Understanding the Fundamentals of Power Supply Design
Find out why it’s important to get the fundamentals of power supply design right.
Explore key components of a power supply.
Learn how to mitigate common challenges in a power supply.
Forget about fancy frying pans, high-tech mixers, or expensive kitchen knife sets. If you don’t know the fundamentals of cooking, for example, how to slice onions or crack an egg, navigating complex recipes will be challenging and possibly result in failure.
Similarly, understanding the fundamentals of power supply design is essential to avoiding failures and ensuring high-speed microcontrollers, memory chips, and logic ICs meet design expectations. In this article, we’ll explore the basic principles of power supply design to equip you with the knowledge you need to secure the reliable performance of your electronic circuits.
Why is it Important To Get The Fundamentals Of Power Supply Design Right?
Power supply design fundamentals are important for load reliability and stability
The power supply is less exciting than a powerful 32-bit microcontroller and other fancy ICs. Yet, if it fails to adhere to fundamental principles, you’ll be in for various rude surprises. For example, a power supply that fails to provide steady voltage can put a microcontroller into a brownout reset. This causes disruption to a microcontroller’s operation, as it keeps resetting whenever the voltage dips below the brownout threshold.
A switching power supply is commonly used in electronics. It features a PWM controller that turns the voltage on and off to provide the required voltage level. The noise from high-speed switching can affect the load circuit if it’s not filtered out properly.
You may also end up with issues that affect the performance of the power supply itself if you’re not getting the fundamentals of power supply design right. Failing to address thermal management of the power supply may result in overheating. Transient protection, if ignored, leads to damage from surges. To prevent these issues, let’s first review the basic components of a power supply.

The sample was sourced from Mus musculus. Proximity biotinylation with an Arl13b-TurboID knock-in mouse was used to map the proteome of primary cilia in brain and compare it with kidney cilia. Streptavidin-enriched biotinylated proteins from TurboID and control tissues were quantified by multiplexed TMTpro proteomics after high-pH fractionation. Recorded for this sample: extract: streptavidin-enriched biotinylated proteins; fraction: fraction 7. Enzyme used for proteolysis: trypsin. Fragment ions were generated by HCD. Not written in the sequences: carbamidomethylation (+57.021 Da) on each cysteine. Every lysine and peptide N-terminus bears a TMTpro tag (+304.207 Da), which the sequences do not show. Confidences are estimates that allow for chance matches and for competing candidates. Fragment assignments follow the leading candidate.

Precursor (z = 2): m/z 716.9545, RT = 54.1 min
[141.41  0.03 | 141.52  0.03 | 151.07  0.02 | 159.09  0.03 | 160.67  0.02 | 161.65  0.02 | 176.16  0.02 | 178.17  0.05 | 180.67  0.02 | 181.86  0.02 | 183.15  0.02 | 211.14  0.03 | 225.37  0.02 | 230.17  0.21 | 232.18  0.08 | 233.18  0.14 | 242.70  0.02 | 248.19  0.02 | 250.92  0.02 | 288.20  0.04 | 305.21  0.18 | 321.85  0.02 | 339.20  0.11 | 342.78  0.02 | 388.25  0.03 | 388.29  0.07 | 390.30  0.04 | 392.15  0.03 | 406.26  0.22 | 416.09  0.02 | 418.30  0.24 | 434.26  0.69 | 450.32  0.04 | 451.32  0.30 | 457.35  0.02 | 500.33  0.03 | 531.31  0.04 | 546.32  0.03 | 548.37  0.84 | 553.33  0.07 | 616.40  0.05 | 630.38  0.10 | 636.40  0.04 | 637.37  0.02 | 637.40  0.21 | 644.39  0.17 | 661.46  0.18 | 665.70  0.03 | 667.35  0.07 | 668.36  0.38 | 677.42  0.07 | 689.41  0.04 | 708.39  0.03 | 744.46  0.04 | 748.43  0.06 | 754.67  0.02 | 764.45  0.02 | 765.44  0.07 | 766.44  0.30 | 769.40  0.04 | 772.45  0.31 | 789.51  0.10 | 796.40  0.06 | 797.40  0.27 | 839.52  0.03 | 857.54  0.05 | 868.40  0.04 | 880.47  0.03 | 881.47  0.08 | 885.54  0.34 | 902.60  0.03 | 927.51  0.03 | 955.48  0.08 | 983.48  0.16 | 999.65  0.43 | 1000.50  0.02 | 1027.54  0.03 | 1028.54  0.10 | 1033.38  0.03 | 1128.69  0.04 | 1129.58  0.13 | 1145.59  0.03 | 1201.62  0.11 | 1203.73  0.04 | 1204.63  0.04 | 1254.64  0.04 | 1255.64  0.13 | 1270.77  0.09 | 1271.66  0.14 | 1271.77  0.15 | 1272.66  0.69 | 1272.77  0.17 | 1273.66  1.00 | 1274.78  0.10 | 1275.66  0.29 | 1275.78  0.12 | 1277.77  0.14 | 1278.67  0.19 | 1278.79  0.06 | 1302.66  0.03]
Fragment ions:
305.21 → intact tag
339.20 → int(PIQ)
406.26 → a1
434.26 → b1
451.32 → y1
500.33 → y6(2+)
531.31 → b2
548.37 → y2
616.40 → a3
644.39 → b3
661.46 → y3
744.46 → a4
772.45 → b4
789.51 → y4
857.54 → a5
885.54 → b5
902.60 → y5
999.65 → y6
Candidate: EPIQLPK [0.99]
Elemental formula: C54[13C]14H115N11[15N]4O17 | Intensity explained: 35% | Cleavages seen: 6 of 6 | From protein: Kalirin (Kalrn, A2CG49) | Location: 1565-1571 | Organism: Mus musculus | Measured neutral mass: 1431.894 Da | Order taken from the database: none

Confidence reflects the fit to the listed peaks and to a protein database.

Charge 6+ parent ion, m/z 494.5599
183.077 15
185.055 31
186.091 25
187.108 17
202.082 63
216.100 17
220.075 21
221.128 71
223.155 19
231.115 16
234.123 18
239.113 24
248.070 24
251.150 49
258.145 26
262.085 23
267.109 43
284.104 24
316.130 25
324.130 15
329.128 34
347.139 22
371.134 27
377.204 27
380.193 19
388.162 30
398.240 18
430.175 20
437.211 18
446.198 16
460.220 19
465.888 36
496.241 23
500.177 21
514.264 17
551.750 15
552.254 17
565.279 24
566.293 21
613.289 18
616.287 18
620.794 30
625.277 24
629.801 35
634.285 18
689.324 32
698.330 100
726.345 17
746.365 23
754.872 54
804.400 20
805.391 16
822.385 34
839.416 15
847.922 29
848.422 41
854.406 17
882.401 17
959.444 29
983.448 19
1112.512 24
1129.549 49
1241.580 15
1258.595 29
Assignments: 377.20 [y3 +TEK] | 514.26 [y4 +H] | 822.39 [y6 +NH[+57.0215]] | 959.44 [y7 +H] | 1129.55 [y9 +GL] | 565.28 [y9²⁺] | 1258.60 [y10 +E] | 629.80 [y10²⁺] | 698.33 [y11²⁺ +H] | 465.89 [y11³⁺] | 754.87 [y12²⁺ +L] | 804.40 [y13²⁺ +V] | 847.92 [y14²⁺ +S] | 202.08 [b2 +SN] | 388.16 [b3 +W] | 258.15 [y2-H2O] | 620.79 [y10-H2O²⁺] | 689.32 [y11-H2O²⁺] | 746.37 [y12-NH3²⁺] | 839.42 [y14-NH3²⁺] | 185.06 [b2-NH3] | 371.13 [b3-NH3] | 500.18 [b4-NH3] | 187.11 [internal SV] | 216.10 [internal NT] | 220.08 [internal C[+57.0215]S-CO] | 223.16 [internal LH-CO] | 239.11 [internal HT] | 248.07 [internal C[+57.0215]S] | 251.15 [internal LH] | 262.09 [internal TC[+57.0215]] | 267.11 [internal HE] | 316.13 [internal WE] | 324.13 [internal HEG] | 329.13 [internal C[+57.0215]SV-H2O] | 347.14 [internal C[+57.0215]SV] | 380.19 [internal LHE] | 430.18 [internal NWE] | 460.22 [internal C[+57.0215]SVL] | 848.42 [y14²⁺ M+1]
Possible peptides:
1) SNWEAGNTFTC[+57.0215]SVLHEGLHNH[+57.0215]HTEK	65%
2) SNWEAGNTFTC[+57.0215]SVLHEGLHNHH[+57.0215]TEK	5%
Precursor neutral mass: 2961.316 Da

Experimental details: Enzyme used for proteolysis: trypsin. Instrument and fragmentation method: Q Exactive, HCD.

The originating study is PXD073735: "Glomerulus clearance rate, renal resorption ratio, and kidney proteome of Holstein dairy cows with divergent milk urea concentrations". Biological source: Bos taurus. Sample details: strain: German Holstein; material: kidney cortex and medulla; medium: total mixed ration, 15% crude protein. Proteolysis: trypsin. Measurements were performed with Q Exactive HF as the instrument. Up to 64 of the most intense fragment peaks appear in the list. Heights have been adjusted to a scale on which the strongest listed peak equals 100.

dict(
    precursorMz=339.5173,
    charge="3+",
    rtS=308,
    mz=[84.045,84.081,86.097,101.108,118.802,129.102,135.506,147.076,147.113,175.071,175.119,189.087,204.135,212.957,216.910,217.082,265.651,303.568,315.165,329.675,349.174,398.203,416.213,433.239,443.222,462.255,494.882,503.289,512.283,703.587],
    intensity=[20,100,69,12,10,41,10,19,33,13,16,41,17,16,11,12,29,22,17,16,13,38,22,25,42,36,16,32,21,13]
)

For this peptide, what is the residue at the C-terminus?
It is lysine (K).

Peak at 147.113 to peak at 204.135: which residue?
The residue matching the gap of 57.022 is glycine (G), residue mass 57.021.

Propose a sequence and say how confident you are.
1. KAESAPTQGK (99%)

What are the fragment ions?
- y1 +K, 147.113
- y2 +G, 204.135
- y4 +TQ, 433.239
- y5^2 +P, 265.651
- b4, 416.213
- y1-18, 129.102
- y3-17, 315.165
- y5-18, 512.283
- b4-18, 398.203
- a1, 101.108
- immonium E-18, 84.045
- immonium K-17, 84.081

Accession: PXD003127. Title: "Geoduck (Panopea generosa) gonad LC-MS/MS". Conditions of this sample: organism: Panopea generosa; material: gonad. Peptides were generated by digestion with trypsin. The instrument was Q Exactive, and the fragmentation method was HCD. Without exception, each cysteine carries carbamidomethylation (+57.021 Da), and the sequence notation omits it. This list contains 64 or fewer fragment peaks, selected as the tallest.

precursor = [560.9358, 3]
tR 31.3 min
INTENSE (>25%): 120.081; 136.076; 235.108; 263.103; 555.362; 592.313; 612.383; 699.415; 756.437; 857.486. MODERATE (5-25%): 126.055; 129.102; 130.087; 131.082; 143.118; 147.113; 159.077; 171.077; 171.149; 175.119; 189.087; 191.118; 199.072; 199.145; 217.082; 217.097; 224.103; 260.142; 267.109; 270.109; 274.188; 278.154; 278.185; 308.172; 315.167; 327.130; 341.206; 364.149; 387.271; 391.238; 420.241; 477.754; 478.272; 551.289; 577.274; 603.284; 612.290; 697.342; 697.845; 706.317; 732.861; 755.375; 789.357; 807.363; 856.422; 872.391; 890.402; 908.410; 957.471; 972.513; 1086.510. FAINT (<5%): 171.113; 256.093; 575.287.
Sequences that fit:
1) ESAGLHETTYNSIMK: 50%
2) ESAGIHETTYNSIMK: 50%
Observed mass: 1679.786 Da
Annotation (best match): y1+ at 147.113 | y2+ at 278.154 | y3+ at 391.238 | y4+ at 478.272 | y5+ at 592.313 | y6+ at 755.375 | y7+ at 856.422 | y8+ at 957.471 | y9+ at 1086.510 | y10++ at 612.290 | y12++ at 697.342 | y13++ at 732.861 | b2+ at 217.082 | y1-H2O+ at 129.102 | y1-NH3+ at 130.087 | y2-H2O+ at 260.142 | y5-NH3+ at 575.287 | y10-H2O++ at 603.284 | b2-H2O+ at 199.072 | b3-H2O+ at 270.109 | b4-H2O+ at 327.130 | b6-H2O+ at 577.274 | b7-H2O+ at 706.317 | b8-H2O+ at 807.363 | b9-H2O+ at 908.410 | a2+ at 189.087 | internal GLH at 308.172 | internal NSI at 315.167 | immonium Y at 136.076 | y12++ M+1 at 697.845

The Key Components Of A Power Supply
When designing a power supply, you’ll often come across the following components.
A transformer is used in an isolated power supply. It steps down the main AC voltage to a lower value, which is then fed into a rectifier circuit. When designing an isolated power supply, it’s important to choose a transformer with the right turn ratio and current rating.
You’ll need a bridge rectifier to turn AC voltage into DC voltage. A bridge rectifier is made of 4 diodes in the arrangement shown in the image below. A capacitor is placed in parallel to the bridge rectifier output to smooth the DC ripple.
The bridge rectifier turns AC voltage to DC voltage
If you’re working on a switch-mode power supply, you’ll need to include a PWM controller in the design. The PWM controller is connected to a power MOSFET, which acts as a switch that operates at a specific duty cycle. The PWM controller can be used in a buck, boost, or buck-boost power supply configuration.
A PWM-driven power supply is more efficient and generates less heat. The output of the MOSFET is a series of high-frequency DC pulses, which are smoothed by an LC filter. The LC filter also acts as a low-pass filter that prevents high-frequency noise from creeping into the load circuit.
Mitigating Challenges In Power Supply Design
Heatsinks help to dissipate heat from a power MOSFET
Thermal management is important whether you’re designing a linear or switching power supply. While the latter does generate less heat, it’s still important to ensure that the heat dissipates efficiently. Thermal vias and heat sinks are usually used to drive heat off the power MOSFET.
Ensuring a switching power supply produces minimal switching noise is also a challenge. Besides choosing the right cut off value of the LC filter, it’s also important to reduce parasitic inductance on the connecting traces. This can be done by keeping the traces as short as possible.
The power supply must be designed to operate reliably on the rated current. One important aspect that you need to pay attention to is the trace width. The trace width must be large enough to handle the maximum current without degenerating. The minimum trace width can be derived from the charts found in the IPC-2221 standard.
If you’re armed with sophisticated PCB design and analysis software, you’ll sort out most fundamental power supply design issues easily. With OrCAD, you’ll have a range of handy tools at your disposal. If you’re looking to learn more about how Cadence has the solution for you, talk to us and our team of experts.